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Muslims on the coast mark Bakrid with joy

Muslims on the coast mark Bakrid with joy


Mangalore Today News Network

Mangaluru, Sep 13, 2016: Muslims of Dakshina Kannada and Udupi districts marked Bakrid on Sept 12, Monday by offering prayers at various mosques. Bakrid symbolises sacrifices towards togetherness and help for one and all in society and family.


Bakrid


The State government had declared it a holiday for all government institutions, schools and colleges in the two districts in view of the festival. They will function as usual on today Sept 13,Tuesday.

Leaders from different religions and organisations joined the Bakrid celebrations at Idagh mosque and ground on Light House Hill Road in the city. The Minister for Food and Civil Supplies, U.T. Khader, participated in the celebrations at the Light House Hill Road mosque.

Mayor Harinath, MLC Ivan D’Souza, MLA J.R. Lobo, Mangaluru Police Commissioner M. Chandra Sekhar, Vishwa Hindu Parishad leader M.B. Puranik, Dakshina Kannada Sahitya Parishat president S. Pradeep Kumar Kalkura and others took part in the celebrations at Idagh mosque. After visiting the mosques, Muslims visited the houses of relatives and friends and greeted them.

MILLIONS of Muslims around the world will celebrate Eid Ul-Adha/Bakrid : ’Eid mubarak’ is an Arabic greeting meaning "blessed Eid" or "blessed celebration". Muslims wish each other "Eid mubarak" after performing the Eid Ul-Adha prayer and may also hug each other three times.

Eid Ul-Adha is a major Muslim holiday which falls on the 10th day of Dhul Hijjah – September 12 this year. Referred to as “big Eid”, it is often overlooked compared to “little Eid” or Eid ul-Fitr – which marks the end of Ramadan. Unlike “little Eid”, today’s holiday doesn’t come after a period of fasting. Rather, it follows the first 10 days of the holiest months in the Islamic calendar.  Muslims offer prayer in congregation on the holy day.  Muslims celebrate the story of the Prophet Ibrahim (Abraham to Jews and Christians), who was commanded by Allah to sacrifice his son.  Ibrahim did not hesitate at this command, but when he prepared to obey Allah replaced his son with a ram, having issued the request as a test of his faith.  To commemorate this story, Muslims sacrifice cows, goats, lambs, sheep and camels in the name of God.  Animals are sacrificed and the meat prepared for a special meal.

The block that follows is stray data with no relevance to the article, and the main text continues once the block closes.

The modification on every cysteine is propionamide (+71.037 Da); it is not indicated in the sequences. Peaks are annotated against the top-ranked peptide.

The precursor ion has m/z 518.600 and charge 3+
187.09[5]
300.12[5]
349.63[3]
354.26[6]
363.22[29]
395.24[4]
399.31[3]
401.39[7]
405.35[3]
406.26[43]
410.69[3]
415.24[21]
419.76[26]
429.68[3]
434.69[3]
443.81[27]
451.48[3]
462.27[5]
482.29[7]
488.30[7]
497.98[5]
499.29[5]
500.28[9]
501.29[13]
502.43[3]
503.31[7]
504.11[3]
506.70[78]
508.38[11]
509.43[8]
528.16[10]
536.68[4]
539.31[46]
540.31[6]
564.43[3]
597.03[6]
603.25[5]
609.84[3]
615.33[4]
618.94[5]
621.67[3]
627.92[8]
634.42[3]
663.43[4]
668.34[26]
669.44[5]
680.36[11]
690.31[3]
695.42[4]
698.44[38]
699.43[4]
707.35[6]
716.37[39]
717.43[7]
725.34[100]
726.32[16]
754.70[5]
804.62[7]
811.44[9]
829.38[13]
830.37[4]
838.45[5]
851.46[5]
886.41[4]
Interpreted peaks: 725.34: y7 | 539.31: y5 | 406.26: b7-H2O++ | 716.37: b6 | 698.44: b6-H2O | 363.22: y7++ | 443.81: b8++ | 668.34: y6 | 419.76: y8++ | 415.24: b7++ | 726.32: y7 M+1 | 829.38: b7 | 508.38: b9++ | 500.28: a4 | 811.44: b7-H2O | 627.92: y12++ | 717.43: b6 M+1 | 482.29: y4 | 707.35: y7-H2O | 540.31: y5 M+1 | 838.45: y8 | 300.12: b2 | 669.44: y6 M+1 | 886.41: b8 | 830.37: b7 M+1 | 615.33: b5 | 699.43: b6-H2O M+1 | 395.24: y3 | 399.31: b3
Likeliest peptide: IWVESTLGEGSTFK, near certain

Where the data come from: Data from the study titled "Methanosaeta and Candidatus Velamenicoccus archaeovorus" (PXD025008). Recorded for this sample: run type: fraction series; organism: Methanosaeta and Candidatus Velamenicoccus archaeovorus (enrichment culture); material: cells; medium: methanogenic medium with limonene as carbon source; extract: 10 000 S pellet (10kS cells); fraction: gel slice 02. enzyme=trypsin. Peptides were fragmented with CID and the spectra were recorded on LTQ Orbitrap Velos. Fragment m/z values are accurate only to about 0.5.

The meat from the animals is shared with family, friends and neighbours as well as the poor.  To mark the festival of the sacrifice, Muslims dress in new or clean clothes and offers prayers in congregation. Millions will also choose to perform the Hajj. This pilgrimage to Mecca, the centre of the Islamic world, should be made at least once in a lifetime by all who follow the religion.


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